England captain Jos Buttler won’t fall on his sword despite his team’s disastrous World Cup title defence in India and strangely ended his post-match media conference following the loss to Australia by saying he’s “having a great time”.
He added that he was also frustrated and disappointed but it was an odd remark after he had been asked whether the burden of captaincy was weighing him down as his own form has been as poor as the team.
England, holders of the T20 and ODI World Cup trophies, are in last spot with a 1-6 record and need to beat the Netherlands in Pune on Wednesday to avoid the embarrassment of not qualifying for the 2025 Champions Trophy in Pakistan.
They are now not even mathematically a chance of sneaking into the semi-finals after the 33-run defeat to the rejuvenated Australians and while they are no guarantee to beat the Dutch, they will be outsiders in their final group game against Pakistan on Saturday.
Buttler said he was relishing the challenge of leading the English white-ball squads despite calls for him to stand down or be sacked following the ageing team’s dreadful displays in India.
“It’s something I’ve enjoyed that responsibility in T20 cricket and ODI cricket before this tournament,” he said.
“I felt like it’s brought out a lot of really good things in my batting. So, it’s been frustrating I think I can’t quite put a finger on why I’m not playing to the level I expected myself I’ve played a lot of cricket in India and played a lot of IPL cricket here so it’s not as if I don’t know the conditions or the grounds yes you know and as I say as a captain you want to lead from the front.
“So, of all the things that have happened on this trip, I’d say my own form has been my biggest frustration, because you want to lead from the front as a captain.”
Buttler was out to Adam Zampa for one in their failed run-chase against Australia and after scoring 43 in the tournament opener against New Zealand, he has scored 20 or less in six innings.
“I wouldn’t say the belief shaken, more just the frustration grows and adds,” he said.
“I think the belief in my game is as high as it’s ever been really, which means why there’s so much frustration. Coming into the tournament I felt in fantastic form, as good a form as I’ve been in.
“So, to be sat here having had the tournament I’ve had is incredibly frustrating, but it doesn’t shake your belief. If I stop believing in myself, I’ve got to make sure I’m the last one that does that. You guys will give up on me a lot earlier than I’ll give up on myself.”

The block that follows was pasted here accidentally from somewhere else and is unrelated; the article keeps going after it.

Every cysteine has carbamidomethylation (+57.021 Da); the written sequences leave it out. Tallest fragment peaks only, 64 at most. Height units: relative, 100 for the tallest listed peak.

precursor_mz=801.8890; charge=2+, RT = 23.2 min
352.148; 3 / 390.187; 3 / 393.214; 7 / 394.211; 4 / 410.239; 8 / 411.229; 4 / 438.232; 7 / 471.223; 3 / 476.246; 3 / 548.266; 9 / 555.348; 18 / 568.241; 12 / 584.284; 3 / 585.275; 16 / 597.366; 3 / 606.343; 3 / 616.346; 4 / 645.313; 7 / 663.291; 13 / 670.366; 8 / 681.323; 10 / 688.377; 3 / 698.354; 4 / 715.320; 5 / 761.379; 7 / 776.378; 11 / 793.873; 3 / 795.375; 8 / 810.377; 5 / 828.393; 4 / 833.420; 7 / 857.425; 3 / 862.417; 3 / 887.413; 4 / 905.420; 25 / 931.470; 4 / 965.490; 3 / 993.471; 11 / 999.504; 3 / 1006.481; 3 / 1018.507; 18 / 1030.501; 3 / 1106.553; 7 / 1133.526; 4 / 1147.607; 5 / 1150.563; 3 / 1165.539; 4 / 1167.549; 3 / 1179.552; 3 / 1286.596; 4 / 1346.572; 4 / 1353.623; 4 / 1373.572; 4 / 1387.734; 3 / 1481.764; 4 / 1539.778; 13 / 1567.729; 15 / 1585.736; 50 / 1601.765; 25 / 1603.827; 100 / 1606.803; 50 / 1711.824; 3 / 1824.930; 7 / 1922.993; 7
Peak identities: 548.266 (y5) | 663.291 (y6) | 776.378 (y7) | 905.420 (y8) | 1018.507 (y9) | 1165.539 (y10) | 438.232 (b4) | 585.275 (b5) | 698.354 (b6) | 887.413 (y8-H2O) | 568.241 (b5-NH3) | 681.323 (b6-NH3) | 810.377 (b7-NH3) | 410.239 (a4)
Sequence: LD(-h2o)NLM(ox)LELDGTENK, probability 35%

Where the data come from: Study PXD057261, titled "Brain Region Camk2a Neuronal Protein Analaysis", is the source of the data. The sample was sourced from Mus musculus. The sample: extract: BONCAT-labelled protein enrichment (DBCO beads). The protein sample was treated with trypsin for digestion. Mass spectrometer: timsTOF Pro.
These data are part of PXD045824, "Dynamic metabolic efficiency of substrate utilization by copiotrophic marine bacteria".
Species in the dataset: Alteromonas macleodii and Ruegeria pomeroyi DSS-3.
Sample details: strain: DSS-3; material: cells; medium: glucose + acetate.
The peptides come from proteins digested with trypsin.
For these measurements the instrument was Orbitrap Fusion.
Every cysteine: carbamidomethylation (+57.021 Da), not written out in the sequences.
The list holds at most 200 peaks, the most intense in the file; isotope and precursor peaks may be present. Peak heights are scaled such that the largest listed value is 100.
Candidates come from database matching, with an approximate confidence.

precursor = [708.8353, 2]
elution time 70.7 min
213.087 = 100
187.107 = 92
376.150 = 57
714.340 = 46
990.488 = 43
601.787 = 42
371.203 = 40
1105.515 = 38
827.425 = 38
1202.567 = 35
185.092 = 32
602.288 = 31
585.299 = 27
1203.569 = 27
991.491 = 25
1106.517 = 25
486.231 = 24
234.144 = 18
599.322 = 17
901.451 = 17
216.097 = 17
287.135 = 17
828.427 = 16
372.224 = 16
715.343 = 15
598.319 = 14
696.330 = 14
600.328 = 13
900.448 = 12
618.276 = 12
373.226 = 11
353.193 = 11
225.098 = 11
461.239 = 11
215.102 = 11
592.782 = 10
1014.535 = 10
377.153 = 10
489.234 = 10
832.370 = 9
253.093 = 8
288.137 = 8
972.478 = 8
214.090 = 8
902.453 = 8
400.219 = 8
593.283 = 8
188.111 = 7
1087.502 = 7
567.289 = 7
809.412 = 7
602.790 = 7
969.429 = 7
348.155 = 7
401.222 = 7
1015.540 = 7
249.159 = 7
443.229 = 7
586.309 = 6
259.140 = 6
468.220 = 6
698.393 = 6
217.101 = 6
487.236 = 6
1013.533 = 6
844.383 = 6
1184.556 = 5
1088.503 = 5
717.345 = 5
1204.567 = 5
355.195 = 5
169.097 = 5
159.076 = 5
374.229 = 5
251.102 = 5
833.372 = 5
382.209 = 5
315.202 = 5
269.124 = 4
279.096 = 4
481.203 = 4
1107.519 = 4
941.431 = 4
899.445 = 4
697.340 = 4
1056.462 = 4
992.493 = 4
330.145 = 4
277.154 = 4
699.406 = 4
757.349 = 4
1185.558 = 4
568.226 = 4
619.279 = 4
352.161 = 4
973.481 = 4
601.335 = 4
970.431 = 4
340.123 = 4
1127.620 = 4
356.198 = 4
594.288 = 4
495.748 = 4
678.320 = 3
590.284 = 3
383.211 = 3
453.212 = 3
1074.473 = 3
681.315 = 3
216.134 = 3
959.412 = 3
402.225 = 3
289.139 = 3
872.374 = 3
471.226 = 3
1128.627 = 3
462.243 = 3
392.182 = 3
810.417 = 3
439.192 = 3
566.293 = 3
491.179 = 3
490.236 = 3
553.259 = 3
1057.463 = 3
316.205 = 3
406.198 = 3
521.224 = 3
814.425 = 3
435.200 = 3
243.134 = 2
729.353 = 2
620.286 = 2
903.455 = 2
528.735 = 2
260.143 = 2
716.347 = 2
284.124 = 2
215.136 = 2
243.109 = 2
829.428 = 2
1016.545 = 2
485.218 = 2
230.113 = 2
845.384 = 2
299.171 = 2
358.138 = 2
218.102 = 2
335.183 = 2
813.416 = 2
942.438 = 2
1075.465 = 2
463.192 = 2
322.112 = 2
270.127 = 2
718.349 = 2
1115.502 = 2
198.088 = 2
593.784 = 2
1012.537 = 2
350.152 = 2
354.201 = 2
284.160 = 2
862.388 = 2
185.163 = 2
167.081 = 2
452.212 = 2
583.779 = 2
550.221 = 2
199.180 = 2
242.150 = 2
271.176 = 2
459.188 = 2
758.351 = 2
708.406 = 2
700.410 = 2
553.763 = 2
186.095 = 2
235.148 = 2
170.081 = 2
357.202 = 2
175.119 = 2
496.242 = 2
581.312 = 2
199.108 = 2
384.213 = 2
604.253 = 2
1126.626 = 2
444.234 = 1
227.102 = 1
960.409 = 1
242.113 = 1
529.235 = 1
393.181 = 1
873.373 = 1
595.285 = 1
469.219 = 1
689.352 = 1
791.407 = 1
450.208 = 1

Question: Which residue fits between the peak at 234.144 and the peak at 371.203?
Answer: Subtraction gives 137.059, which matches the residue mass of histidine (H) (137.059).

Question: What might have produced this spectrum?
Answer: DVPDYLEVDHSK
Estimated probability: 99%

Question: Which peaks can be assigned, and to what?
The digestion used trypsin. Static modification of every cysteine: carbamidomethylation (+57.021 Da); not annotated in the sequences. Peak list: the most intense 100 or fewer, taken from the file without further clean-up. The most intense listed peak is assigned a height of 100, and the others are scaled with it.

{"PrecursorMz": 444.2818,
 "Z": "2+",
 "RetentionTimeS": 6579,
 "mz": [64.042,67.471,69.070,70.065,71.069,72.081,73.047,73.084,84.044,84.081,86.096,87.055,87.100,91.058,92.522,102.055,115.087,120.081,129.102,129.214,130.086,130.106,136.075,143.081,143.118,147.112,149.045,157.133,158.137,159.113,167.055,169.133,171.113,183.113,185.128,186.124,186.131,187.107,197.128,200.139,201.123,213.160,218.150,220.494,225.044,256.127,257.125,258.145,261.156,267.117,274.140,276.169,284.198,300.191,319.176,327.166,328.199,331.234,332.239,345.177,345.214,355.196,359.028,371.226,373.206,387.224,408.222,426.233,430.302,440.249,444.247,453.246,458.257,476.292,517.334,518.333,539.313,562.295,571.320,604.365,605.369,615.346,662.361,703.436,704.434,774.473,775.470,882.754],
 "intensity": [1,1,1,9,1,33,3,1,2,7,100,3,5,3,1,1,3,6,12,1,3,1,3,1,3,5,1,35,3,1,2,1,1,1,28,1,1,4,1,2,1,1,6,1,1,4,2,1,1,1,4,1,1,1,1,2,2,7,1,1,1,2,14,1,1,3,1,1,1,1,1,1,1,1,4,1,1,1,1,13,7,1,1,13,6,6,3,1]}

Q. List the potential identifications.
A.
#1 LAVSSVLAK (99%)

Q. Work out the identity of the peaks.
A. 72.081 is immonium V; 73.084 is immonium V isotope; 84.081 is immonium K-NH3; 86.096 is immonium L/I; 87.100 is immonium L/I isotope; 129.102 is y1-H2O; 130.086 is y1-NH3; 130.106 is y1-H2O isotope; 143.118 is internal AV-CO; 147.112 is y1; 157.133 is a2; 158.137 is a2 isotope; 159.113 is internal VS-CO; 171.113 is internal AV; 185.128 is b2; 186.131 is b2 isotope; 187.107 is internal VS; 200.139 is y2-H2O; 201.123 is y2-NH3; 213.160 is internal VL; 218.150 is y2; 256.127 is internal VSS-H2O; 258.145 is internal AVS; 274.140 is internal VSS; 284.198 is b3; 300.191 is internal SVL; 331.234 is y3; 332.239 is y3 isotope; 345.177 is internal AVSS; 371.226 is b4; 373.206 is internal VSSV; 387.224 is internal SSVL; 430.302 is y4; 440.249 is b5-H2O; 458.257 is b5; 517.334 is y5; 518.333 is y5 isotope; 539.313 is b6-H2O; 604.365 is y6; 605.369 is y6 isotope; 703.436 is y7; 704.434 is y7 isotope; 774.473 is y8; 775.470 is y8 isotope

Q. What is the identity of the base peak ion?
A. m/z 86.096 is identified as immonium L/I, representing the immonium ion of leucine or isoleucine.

After a year dominated by debate of the ‘spirit of the game’, stemming from England and Australia’s controversial Ashes series, Mitchell Starc couldn’t resist a cheeky dig at the Poms after the match in Ahmedabad.
“We are going along nicely. They [England would probably claim a moral victory,” Starc laughed in an interview on India’s Star Sports.
“They are the defending champions, we thought they would come aggressively at us.”
Not surprisingly, the UK media didn’t hold back now that England are not only out of contention but staring down the barrel of finishing last.
UK Telegraph chief cricket writer Nick Hoult described it as a “deeply galling experience of being eliminated by their bitter rivals”.
“There can be no talk of moral victories this time, only acceptance of an era coming to a sad end as Australia knocked England out of the World Cup. This once aggressive, dominant batting line-up is cowed and broken,” he wrote.
“The coach may pay the price but ultimately the senior players have to take responsibility. Jonny Bairstow, Joe Root and Jos Buttler contributed 14 runs. Bairstow was out first ball of the innings, strangled down the leg side, a sorry end for a player who has not been able to summon his mongrel spirit. He looks shot.
“How has it come to this? Poorly led and poorly prepared, England thought it would be all right on the night. Instead they bombed and are out of the tournament with two group games to go.”
The Times cricket correspondent Simon Wilde likened their modest improvement in form from their two most recent losses to a dead cat bounce.
“In many ways, this game confirmed just how far England have fallen. In the semi-final of the 2019 World Cup, they sank Australia in a tidal wave of fours and sixes, but here they were subdued, a team shackled by their own inhibitions and Australia’s excellence with the ball,” he wrote.
At The Mail Online, Lawrence Booth said England’s coach Matthew Mott and selectors needed to shoulder plenty of the blame for continually overlooking young power hitter Harry Brook.
“Above all, perhaps, this game confirmed a curious stubbornness in England’s set-up. They have now lost nine of the last 10 ODIs in which they have chased, and they keep refusing to pick Harry Brook.
England have spent much of the last eight years showing the world how to play white-ball cricket. The sadness is that no one in India will miss them when they fly home next weekend.